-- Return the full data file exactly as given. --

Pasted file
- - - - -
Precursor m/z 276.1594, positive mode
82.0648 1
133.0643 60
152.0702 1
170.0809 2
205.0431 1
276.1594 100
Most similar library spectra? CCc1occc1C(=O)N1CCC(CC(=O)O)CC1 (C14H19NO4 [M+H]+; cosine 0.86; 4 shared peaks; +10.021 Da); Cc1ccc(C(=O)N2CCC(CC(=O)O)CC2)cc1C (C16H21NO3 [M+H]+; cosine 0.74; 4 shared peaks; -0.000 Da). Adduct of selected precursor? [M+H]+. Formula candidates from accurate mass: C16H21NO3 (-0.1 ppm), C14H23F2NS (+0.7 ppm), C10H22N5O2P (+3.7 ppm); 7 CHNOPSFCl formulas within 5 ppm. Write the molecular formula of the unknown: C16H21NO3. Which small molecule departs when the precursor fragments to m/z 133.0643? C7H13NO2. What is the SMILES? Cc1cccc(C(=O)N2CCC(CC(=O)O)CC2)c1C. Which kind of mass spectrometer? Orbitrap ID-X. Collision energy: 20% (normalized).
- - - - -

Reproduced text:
Precursor m/z 276.1594, positive mode
82.0648 1
133.0643 60
152.0702 1
170.0809 2
205.0431 1
276.1594 100
Most similar library spectra? CCc1occc1C(=O)N1CCC(CC(=O)O)CC1 (C14H19NO4 [M+H]+; cosine 0.86; 4 shared peaks; +10.021 Da); Cc1ccc(C(=O)N2CCC(CC(=O)O)CC2)cc1C (C16H21NO3 [M+H]+; cosine 0.74; 4 shared peaks; -0.000 Da). Adduct of selected precursor? [M+H]+. Formula candidates from accurate mass: C16H21NO3 (-0.1 ppm), C14H23F2NS (+0.7 ppm), C10H22N5O2P (+3.7 ppm); 7 CHNOPSFCl formulas within 5 ppm. Write the molecular formula of the unknown: C16H21NO3. Which small molecule departs when the precursor fragments to m/z 133.0643? C7H13NO2. What is the SMILES? Cc1cccc(C(=O)N2CCC(CC(=O)O)CC2)c1C. Which kind of mass spectrometer? Orbitrap ID-X. Collision energy: 20% (normalized).